Hard as it may be to believe, I’ll hit a significant milestone this month. On July 13, I’ll celebrate the 20th anniversary of my 40th birthday. That adds up to 60. Where did all those years go?

Well, I don’t much feel like 60, in my head. Pat says I’m closer to 12 in that category. My joints remind me, however, that the mileage is piling up. I’m rehabbing from my second shoulder surgery. I have occasional bouts of gout, a tender Achilles tendon and take enough pills every day to keep several pharmaceutical companies in business. My hair, what’s left of it, has turned from brown to pearly white. I have unsightly spots on my skin and my feet have tiny little blue veins crisscrossing them: old man feet.

It could all be quite depressing, but I kinda relish the fact that I’ve hung on for 60 years without ever being shot, incarcerated or run out of town. Not that I shouldn’t have been, but I somehow escaped those pleasantries.

I still remember pretty well. I recall, for instance, that Dwight Eisenhower was president when I started first grade. I remember crying on my first day at school. (I’d just as soon have stayed home.) I remember the house we lived in when I was 4, 5 and 6 years old. It had three bedrooms, a kitchen and no indoor plumbing. I don’t miss that.

I don’t miss hauling water from the well, and I certainly don’t miss the outside privy — disgusting!

I do miss 5-cent soft drinks; candy bars for a dime; and a hot dog, Coke and fries for 25 cents. I miss not having to lock doors at night. I miss peddling watermelons and vegetables from the back of a pickup with my grandfather and I miss Sunday dinners at his house.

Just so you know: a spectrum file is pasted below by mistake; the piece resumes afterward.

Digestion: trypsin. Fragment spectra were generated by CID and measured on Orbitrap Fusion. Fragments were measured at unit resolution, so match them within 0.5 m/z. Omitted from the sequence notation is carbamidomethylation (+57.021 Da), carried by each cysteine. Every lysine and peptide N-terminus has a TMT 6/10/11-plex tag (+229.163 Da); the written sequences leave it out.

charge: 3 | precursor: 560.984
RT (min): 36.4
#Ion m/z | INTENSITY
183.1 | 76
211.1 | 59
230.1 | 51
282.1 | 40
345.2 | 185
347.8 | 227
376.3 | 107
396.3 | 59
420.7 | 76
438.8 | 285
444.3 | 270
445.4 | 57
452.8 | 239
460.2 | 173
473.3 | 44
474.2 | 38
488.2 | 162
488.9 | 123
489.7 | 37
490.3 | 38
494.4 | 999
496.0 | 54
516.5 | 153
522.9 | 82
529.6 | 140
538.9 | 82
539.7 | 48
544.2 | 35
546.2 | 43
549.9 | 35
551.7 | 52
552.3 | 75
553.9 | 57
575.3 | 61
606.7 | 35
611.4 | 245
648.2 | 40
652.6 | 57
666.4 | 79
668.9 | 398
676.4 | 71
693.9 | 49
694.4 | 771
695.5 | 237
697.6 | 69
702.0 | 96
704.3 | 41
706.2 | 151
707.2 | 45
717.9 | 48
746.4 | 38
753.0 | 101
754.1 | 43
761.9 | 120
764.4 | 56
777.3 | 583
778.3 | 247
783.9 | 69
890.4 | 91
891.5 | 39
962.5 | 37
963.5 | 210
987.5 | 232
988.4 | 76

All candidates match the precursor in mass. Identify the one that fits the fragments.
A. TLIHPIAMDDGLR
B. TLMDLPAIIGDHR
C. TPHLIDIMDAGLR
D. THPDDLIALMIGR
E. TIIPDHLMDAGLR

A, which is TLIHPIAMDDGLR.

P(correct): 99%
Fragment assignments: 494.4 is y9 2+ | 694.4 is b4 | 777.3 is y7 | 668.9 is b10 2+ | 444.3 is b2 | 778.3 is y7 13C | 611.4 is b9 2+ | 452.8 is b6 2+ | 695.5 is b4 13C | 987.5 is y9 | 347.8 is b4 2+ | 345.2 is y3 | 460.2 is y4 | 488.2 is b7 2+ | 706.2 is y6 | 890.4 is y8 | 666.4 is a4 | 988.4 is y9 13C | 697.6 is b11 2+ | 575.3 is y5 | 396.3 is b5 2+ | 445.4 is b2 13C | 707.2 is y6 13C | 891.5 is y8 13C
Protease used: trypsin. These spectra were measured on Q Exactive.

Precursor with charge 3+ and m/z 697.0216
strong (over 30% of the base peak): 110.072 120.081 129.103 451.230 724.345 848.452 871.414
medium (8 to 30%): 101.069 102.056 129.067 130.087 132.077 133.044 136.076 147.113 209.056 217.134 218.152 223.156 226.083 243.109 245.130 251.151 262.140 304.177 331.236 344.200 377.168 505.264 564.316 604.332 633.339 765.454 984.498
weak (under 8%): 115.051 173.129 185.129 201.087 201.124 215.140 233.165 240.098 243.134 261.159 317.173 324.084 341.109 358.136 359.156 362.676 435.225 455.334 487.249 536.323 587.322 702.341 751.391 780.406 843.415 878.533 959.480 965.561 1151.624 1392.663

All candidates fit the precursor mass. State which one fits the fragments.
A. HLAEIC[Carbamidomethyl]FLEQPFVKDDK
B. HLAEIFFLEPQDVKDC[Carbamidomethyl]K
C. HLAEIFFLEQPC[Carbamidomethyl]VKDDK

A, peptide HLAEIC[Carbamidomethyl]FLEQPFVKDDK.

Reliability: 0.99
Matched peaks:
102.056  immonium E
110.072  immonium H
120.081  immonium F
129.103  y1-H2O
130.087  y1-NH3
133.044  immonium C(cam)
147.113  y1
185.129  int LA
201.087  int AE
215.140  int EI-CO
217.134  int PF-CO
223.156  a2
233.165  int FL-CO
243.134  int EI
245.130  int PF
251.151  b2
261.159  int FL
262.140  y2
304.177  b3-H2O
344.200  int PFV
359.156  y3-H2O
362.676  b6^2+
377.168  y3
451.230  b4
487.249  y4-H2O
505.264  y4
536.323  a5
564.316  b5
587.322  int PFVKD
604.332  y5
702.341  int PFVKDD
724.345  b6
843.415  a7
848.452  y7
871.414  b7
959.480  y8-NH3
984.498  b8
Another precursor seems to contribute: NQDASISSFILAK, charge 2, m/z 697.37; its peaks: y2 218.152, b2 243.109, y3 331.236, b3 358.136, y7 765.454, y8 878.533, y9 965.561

I miss baseball games in my other grandfather’s side yard, across the road from our house (the new brick one with indoor plumbing we moved into when I was 7). Sometimes we had only two players, my older brother and me; sometimes we had as many as six, three to a side.

I remember hunting rabbits with my beagle, shooting squirrels out of hickory trees with a .22 rifle and catching enough sunfish and catfish out of the creek behind our house to justify a fish fry.

I fondly recall camping out in the woods behind the house. We ate hotdogs roasted (burned to a crisp) over a fire, with a side of pork and beans and washed down with creek water. We never slept and were completely useless the following day.

I remember Sputnik, Alan Shepherd and “duck and cover.” I remember “flying boxcar” airplanes circling our house from an airbase in a nearby city. Sometimes large formations would fly over, reminding me of the latest World War II movie I’d seen on Saturday afternoon TV.

I remember Roy and Gene and Gabby Hayes and “Father Knows Best.” He always did, and so did mine.

I remember failing my driver’s test twice. (You might think twice even now about getting into a car with me.) I remember when gasoline was 25 cents a gallon, service station attendants washed your windshields, checked your oil, and gave you Green Stamps.

I remember my first day as a Farm Press employee. I flew from Atlanta, Ga., to Louisville, Ky., to cover the University of Kentucky Extension weed tour. That was June 19, 1978, so I’ve spent most of my 60 years associated with this company. Some of the folks who were on board the day I started are still around and seem more like family than coworkers.

Those 60 years flashed by in a blink of my eye. And in the words of my favorite philosopher, Jimmy Buffett, “Some of it’s magic; some of it’s tragic, but I’ve had a good life all the way.”

Where’s the cake?

email: rsmith@farmpress.com